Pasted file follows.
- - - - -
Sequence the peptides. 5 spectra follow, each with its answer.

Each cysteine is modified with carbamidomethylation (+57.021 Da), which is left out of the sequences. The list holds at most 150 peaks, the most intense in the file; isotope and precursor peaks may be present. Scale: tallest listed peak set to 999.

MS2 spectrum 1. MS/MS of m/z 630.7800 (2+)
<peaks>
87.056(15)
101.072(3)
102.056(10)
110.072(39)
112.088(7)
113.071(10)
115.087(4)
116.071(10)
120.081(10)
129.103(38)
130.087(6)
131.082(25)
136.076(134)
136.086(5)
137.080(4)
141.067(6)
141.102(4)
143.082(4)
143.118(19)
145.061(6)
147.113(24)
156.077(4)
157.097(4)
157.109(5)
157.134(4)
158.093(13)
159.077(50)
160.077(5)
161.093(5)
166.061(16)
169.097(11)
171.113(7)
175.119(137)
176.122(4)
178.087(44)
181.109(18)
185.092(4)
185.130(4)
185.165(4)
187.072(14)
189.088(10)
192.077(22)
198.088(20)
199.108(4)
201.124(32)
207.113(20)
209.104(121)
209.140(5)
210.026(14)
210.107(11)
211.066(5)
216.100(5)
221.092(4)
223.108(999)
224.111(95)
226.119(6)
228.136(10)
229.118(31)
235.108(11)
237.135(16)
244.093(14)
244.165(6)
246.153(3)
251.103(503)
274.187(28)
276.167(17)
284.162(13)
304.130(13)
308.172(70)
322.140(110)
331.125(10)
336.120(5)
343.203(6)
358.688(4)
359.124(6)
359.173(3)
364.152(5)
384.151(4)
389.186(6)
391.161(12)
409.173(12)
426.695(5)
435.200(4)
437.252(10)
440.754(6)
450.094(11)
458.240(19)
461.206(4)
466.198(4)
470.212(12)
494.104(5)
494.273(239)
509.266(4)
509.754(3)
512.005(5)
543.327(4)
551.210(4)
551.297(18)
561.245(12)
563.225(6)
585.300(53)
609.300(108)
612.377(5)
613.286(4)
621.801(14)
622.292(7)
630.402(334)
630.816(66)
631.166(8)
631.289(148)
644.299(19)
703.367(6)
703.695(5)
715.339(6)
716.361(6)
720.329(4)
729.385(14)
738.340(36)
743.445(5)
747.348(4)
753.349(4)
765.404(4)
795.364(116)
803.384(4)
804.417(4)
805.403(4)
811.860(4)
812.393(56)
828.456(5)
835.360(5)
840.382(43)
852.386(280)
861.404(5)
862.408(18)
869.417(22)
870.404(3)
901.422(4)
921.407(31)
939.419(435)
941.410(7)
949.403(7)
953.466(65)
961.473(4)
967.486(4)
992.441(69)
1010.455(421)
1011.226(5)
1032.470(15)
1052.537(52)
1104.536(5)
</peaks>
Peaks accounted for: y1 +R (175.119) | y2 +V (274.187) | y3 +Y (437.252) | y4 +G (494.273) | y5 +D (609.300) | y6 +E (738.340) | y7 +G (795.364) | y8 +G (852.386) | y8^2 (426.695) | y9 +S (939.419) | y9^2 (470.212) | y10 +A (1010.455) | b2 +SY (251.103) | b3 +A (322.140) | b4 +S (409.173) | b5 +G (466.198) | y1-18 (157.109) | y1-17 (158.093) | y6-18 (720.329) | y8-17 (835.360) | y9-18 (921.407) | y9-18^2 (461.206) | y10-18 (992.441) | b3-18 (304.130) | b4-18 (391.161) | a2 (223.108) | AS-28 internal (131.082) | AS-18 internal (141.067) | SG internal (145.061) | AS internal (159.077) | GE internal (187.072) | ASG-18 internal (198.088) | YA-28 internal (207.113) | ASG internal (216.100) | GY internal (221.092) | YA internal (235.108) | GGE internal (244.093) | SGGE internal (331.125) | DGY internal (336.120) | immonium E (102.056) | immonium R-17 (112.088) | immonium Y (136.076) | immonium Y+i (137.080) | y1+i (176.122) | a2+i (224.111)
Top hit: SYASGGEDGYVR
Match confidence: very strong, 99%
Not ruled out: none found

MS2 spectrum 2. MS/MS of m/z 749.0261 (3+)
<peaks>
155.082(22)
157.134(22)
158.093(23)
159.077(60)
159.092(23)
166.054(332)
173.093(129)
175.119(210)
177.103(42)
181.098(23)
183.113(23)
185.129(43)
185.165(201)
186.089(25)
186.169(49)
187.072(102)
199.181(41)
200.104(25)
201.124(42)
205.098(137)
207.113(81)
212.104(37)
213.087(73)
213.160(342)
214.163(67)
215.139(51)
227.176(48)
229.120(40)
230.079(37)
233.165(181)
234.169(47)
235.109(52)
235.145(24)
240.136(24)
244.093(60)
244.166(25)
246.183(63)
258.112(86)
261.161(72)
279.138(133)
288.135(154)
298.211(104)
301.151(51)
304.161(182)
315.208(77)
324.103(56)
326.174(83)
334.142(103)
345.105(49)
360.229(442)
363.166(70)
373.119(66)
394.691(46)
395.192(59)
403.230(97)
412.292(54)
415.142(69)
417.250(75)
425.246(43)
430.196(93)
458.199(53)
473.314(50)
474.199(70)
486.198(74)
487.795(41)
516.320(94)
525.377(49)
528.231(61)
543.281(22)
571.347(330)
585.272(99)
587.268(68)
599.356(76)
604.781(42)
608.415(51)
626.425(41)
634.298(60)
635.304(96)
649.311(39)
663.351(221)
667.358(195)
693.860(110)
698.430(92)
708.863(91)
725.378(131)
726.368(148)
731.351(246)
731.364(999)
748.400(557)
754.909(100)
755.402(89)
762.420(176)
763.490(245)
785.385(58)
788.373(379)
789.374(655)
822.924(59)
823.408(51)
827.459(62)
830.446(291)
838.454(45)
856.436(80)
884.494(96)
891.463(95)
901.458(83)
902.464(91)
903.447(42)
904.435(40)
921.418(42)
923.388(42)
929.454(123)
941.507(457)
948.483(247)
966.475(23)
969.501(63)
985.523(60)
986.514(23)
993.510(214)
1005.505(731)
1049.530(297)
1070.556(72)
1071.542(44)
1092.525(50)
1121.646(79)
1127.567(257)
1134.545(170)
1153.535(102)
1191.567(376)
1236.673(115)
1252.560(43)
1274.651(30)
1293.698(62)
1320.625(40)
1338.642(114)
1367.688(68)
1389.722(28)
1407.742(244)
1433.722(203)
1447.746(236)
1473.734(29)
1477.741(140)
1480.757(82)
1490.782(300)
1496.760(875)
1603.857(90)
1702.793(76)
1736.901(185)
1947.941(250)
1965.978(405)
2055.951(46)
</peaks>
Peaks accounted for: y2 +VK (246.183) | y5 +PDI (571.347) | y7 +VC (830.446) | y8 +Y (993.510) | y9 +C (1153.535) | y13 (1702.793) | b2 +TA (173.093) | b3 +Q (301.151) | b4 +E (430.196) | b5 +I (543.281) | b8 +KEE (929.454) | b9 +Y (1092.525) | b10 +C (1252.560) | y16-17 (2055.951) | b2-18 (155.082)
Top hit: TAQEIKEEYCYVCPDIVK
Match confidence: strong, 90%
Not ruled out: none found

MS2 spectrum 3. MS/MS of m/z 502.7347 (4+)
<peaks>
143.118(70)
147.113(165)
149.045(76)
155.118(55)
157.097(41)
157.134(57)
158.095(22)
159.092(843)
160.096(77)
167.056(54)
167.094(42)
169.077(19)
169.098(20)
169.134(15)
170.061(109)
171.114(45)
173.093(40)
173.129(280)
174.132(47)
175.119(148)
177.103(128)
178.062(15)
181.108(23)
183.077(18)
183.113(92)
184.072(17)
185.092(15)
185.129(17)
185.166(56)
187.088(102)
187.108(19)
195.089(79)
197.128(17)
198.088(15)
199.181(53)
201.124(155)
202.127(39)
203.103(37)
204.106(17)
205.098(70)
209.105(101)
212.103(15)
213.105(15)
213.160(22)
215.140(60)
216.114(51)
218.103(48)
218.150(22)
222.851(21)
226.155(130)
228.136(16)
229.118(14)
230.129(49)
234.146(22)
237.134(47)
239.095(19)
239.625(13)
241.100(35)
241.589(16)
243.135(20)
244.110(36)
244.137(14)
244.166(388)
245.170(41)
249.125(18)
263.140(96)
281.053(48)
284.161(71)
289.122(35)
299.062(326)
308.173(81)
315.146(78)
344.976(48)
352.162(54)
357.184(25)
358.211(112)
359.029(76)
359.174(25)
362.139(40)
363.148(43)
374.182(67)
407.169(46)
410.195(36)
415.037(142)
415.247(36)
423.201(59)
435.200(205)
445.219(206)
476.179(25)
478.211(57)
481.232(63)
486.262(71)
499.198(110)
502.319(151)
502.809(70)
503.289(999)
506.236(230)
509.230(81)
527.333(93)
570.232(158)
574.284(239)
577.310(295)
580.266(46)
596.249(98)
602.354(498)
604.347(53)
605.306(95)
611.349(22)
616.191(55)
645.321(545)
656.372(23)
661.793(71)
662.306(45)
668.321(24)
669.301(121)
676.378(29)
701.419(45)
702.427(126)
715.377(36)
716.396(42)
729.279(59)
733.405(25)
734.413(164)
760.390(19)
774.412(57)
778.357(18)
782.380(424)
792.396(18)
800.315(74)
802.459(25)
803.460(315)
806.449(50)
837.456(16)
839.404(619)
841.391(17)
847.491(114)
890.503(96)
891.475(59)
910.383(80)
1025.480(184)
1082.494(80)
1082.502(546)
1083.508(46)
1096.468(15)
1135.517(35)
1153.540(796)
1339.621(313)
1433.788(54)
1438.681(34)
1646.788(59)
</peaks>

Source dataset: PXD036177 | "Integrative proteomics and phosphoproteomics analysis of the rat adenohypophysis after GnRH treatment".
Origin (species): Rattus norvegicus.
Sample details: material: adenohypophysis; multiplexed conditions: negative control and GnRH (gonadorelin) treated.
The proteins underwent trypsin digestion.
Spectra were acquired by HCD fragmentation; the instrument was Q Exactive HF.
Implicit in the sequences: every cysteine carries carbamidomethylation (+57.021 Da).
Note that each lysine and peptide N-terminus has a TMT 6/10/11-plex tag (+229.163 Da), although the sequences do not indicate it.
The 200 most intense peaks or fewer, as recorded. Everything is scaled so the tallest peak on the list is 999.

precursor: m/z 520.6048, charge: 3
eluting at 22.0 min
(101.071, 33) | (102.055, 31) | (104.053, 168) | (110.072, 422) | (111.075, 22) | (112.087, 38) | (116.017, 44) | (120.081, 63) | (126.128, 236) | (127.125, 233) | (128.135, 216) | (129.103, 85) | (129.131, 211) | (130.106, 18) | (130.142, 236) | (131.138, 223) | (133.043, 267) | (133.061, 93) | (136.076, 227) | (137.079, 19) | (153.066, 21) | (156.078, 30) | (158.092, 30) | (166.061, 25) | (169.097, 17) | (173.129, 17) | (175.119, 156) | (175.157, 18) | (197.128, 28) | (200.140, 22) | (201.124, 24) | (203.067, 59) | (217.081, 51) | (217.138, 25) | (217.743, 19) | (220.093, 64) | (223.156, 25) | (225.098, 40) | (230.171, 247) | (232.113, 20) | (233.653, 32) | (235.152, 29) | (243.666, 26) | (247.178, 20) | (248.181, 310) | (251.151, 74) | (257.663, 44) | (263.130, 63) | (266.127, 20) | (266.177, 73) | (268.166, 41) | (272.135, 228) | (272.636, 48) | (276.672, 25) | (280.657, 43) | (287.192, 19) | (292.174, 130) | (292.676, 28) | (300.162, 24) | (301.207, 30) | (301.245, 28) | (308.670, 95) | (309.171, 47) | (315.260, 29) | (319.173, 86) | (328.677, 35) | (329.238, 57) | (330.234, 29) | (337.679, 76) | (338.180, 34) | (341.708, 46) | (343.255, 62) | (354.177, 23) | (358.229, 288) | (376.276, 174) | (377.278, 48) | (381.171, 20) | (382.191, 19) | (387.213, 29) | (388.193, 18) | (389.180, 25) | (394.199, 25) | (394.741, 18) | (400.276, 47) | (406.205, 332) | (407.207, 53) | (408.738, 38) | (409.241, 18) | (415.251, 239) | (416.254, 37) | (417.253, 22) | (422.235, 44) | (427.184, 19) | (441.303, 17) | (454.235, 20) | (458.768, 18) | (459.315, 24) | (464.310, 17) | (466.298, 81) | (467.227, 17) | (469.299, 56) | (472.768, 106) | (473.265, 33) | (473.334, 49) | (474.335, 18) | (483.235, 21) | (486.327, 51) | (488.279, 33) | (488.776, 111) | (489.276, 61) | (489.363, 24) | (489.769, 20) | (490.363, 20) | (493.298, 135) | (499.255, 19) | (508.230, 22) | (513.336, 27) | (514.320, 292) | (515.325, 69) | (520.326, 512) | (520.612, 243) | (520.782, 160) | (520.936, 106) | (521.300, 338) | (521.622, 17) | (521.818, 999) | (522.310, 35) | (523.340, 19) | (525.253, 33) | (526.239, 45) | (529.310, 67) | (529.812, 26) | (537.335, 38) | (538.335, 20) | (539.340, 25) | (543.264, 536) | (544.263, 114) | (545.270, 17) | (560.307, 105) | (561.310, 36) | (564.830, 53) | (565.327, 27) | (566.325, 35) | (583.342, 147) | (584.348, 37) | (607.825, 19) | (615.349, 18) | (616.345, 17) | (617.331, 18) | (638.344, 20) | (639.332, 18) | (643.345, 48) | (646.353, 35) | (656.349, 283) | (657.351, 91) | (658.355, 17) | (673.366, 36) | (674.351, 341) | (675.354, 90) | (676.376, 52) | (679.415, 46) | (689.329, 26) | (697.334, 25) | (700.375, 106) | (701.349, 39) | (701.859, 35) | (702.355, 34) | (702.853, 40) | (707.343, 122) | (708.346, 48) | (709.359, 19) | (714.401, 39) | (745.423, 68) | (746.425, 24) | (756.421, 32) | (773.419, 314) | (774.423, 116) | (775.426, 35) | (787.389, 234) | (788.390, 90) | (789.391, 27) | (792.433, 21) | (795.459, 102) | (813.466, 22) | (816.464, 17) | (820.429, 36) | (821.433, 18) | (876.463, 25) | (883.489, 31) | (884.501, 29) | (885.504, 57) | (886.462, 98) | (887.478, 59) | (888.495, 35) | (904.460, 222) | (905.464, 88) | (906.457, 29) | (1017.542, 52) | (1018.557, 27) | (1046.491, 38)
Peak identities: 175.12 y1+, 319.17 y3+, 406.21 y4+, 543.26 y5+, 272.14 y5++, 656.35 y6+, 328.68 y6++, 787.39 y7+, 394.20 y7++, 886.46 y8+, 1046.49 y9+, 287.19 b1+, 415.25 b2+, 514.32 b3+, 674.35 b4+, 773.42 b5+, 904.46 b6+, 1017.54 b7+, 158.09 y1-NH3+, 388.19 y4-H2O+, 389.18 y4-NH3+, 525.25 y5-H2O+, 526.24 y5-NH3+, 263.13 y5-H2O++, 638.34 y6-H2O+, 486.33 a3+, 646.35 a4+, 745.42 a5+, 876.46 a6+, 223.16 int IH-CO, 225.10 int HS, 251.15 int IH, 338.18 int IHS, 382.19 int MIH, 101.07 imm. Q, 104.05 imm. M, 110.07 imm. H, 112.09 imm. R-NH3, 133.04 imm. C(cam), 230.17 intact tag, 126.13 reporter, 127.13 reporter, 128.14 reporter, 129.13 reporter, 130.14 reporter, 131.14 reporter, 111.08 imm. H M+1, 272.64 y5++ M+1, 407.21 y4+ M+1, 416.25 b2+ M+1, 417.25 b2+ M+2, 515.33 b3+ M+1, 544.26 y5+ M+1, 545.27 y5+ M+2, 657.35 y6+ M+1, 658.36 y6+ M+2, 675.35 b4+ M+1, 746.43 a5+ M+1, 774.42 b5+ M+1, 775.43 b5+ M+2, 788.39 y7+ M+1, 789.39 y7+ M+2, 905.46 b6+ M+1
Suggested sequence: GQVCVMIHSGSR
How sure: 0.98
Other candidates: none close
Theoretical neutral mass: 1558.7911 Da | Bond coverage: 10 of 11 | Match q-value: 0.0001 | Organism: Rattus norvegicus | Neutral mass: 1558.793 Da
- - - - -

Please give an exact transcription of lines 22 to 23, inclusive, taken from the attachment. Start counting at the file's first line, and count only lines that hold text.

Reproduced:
143.082(4)
143.118(19)